Tonight’s moral: if something makes you outraged or indignant, take a deep breath. It’s probably happened plenty of times before you were born and will probably happen several times more after you die.

May 5, 2008

If this is the stream of my conscious, then someone sue the Army Corps of Engineers

If the last two weeks haven’t been enough to make you want to test the Secret Service’s protection of presidential candidates, then you’ve broken through the tasteless store-bought pie crust of pop culture to find an incredible mince pie of such juicy morsels as:

– Austria, the only country stupid enough to elect a former SS officer as president and then ignore a well respected man about der stadt as he keeps a shadow family in the basement (the U.S. allows legions of scum to maintain secret chambers of horrors in their homes, but we’ve only managed to elect a wannabe fascist as vice president in the last couple of decades). If they would only use their powers for good – a good sachertorte.

– a presidential election whose attendance may very well have been eclipsed by the opening weekend of ‘Iron Man’ (and Robert Downey Jr.’s character flaws are so much more endearing and authentic than those of the current crop of presidential candidates). I’d much rather watch Downey shoot heroin, break in and fall asleep in a child’s bedroom, and then be sincerely contrite in court than I would watch Hillary down a boilermaker and claim to be one of the descamisados or watch Barack play another pick-up high school gym basketball game in that USMC sweatshirt or see McCain in whatever in hell express he’s named his tour bus these days.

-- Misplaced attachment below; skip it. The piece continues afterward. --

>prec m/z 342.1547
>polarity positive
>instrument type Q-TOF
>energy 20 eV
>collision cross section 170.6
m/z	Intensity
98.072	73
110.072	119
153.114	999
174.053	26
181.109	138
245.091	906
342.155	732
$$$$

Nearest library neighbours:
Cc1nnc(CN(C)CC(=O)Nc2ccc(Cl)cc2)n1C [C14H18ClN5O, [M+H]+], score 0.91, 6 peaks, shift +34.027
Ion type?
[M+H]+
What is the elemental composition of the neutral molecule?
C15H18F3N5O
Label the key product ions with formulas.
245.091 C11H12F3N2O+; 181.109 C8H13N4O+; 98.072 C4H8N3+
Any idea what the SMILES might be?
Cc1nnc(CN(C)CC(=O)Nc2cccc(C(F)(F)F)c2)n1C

– the U.S. oil industry, which continually amazes in its capacity to have butter melt in its collective mouth as it claims that its profits really aren’t profits.

– Paula Abdul’s ability to survive beyond 1990 as a celebrity. In retrospect, Toni Basil should have survived longer. My verdict: Abdul shouldn’t be allowed to teach dance classes for pre-teen pageants, let alone be on television for any reason.

– the American press’ development of enough backbone to ask Dubya why we should believe that Iraq is swinging our way after the past five years. Too goddamn bad they didn’t become vertebrates before the 2000 election.

– corn as the solution to our energy needs. It sounds like an episode of ‘Green Acres’ with Mr Haney, Eb and Hank Kimball as the weird sisters around the silver-soldered copper still as Arnold Ziffel stokes the fire and Lisa makes pancakes.

– I’d question Tom Cruise, but short crazy men have already made their impact on world history at least twice in the 20th century. Are you listening, Adolf and ‘L’il Kim’?

I’ve decided that I’m going to let this election happen in whatever mutated form it takes. I’ll vote, if only because it gives me the moral right to bitch long and hard about the result, but it looks like “The Decline and Fall of the Roman Empire” will be next year’s beach read.

April 29, 2008

If Roger Ailes had any sense of decency about him . . .

he’d have the cast of “Fox and Friends” summarily executed for terminal stupidity.

Apparently, according to Dan Abrams over at MSNBC, the Fox morning crew apparently babbled on about the Lincoln-Douglas debate in the wake of Hillary and Barack contemplating their own L-D style event. The backdrop to the Fox analysis? Side-by-side photos of Abraham Lincoln and Frederick Douglass.

Let me make it easy and in terms culturally relevant to the numbnuts masquerading as morning show hosts at Fox. The Lincoln-Douglas debate involved two white men – one tall and one short, like this . . . .